Forsythia: Plant profile
Forsythia, Border Forsythia, Golden Bells, Yellow Bells, Lian Qiao
Mostly native to eastern Asia, except Forsythia europaea, native to the Balkans in southeastern Europe. Commonly planted in British and Irish gardens.
Where to find Forsythia
Forsythia do not normally grow wild, but it’s occasionally planted in parks and widely used in gardening.
When to find Forsythia
The plant blooms early spring for a short period of time.
How to identify Forsythia
Deciduous large, upright shrubs with arching stems. The leaves grow opposite each other and are ovated and serrated, though there are different varieties. The leaves also only appear after the flowers. These are yellow and tubular, with four petals that only join at the base. Flowers cover the entire shrub in early spring.
Wintersweet (Chimonanthus sp.) and Winter Jasmine (Jasminum nudiflorum) can look quite similar. Witch Hazel (Hamamelis) have certain resemblance from the distance.
All about Forsythia
A very welcome sight after a hard winter, Forsythia is one of the first bloomers to catch your eye every season, bursting into bright yellow shrubs overnight to then lose its colour two weeks later, becoming rather boring for the rest of the year again.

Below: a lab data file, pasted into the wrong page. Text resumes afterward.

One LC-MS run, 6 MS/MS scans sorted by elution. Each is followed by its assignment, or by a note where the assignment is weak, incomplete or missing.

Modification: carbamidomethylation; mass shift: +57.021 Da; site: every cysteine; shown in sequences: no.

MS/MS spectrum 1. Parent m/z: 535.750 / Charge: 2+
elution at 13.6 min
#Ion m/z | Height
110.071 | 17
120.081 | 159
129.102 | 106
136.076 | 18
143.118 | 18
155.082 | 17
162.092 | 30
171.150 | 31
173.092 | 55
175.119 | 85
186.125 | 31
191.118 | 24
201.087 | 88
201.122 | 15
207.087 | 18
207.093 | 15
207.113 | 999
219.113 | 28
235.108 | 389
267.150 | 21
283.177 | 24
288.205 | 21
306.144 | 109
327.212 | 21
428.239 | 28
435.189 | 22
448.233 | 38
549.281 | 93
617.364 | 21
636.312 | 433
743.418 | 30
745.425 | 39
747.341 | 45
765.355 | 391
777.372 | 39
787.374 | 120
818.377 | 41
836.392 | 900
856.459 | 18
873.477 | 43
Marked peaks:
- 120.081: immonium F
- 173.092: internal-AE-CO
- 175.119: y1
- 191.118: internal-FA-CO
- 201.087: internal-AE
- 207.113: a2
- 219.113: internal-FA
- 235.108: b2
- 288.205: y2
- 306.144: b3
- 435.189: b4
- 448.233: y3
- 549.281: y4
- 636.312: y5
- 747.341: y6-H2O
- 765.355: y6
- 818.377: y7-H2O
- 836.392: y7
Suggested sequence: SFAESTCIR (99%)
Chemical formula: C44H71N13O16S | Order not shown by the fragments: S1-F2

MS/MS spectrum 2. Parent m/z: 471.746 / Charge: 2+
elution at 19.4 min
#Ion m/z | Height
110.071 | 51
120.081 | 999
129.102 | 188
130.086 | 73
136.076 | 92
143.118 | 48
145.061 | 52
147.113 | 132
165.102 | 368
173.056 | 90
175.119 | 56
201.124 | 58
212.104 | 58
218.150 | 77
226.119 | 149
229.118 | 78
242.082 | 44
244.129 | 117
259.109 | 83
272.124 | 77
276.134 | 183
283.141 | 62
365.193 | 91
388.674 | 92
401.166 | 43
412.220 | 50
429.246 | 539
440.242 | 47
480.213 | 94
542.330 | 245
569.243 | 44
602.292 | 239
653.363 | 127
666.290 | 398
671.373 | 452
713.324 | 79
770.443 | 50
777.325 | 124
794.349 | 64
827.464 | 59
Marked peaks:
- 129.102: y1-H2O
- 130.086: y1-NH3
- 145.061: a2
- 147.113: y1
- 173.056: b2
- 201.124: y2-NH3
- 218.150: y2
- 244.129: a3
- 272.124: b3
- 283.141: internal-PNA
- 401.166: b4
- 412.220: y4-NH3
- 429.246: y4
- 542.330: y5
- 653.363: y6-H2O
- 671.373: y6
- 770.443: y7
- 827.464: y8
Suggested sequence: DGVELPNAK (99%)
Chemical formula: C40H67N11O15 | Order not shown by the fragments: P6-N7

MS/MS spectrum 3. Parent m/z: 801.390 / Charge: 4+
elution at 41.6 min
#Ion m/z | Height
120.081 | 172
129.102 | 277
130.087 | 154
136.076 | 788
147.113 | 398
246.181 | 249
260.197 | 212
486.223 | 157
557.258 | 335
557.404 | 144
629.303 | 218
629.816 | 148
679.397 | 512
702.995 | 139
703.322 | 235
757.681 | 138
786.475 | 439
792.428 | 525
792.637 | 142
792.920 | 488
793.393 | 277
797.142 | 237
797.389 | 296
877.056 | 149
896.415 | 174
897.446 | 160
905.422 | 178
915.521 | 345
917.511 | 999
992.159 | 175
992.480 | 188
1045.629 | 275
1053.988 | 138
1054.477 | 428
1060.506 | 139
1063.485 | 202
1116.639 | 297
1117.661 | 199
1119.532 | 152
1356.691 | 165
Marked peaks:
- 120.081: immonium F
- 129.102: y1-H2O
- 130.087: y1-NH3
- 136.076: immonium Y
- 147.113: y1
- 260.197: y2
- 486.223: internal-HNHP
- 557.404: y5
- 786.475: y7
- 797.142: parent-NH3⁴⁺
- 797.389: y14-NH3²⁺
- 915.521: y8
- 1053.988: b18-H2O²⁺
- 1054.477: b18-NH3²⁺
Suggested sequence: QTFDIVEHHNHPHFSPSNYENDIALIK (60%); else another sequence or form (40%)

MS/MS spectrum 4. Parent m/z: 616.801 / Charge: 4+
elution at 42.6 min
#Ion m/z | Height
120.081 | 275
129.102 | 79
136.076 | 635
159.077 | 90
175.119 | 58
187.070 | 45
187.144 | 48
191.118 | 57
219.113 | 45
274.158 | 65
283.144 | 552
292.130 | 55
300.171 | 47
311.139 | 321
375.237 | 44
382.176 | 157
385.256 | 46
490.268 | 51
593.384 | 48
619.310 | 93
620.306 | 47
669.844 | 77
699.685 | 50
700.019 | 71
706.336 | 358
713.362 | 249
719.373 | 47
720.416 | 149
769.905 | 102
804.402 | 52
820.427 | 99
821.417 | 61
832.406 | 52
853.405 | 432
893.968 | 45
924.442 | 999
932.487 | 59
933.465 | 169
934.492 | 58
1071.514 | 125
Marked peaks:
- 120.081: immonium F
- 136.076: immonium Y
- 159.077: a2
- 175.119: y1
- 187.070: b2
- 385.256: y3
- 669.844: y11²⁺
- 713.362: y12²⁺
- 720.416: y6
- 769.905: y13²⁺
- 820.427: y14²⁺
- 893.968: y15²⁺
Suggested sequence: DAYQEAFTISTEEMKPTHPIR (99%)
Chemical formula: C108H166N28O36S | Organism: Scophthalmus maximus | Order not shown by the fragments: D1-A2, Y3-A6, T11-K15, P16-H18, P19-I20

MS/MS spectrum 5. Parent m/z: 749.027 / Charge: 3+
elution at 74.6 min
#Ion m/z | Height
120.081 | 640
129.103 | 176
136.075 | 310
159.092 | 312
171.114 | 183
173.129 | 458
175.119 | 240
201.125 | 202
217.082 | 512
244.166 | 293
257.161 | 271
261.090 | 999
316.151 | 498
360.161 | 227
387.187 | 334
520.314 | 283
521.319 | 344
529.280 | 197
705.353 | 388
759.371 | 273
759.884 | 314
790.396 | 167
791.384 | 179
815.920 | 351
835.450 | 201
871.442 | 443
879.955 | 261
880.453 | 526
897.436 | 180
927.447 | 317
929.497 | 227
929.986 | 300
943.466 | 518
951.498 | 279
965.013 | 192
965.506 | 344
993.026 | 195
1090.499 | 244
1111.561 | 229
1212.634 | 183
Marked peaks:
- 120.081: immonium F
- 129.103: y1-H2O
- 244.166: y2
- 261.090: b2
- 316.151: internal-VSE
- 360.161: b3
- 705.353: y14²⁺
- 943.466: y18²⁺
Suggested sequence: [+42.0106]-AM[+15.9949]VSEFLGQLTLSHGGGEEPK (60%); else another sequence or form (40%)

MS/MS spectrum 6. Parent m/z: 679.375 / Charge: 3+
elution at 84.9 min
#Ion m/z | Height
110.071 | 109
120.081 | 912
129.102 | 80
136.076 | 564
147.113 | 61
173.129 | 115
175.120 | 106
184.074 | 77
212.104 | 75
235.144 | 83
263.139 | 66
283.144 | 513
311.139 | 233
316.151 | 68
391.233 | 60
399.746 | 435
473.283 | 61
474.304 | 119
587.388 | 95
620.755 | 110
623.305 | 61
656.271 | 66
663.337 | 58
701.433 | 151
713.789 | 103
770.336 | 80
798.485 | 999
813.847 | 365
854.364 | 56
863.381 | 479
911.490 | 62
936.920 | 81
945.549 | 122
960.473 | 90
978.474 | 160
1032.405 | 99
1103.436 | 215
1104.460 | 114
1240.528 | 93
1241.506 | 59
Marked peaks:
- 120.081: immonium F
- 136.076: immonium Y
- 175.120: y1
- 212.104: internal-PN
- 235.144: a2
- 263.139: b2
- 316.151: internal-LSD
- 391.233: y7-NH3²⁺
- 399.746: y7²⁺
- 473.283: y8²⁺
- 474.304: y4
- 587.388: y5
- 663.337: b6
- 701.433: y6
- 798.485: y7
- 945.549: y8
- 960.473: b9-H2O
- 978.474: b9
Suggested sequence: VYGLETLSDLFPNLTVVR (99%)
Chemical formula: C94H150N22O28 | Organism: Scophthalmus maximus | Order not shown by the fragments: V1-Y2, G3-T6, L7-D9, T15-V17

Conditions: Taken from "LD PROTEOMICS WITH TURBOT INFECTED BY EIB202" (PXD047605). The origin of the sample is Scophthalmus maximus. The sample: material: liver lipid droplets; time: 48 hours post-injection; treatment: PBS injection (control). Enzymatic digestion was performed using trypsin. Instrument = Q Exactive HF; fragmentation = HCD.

This genus is named after William Forsyth, a British royal gardener and founding member of the RHS, who brought the plant from China to England centuries ago.
Cultivated as a low-maintenance ornamental bush, Forsythia is an extremely popular ornamental shrub in parks and gardens all over the UK and Ireland and is seldom found out of cultivated spaces.
Culinary uses and recipes with Forsythia
Blossoms are edible raw, though they taste rather bitter. Toss a few fresh flowers in a salad for decoration, combining with other foraged leaves in season. It can be made into syrup, jelly, tea and infusions and petals can be added to gin & tonic..
Medicinal properties of Forsythia
Chinese medicine has been using the plant for thousands of years and Weeping Forsythia (Forsythia suspensa) fruit (Lian Qiao) is well appreciated as a medicinal herb, with an antiseptic effect among other qualities. There is not a great deal of scientific information readily available on safety, therefore caution is advisable.
Safe foraging of Forsythia
There is limited information on the effects of using Forsythia.
Leaves contain the glycoside Phillyrin.
Ecological importance of Forsythia
The flowers feed a variety of insects, including small bees and pollinating flies.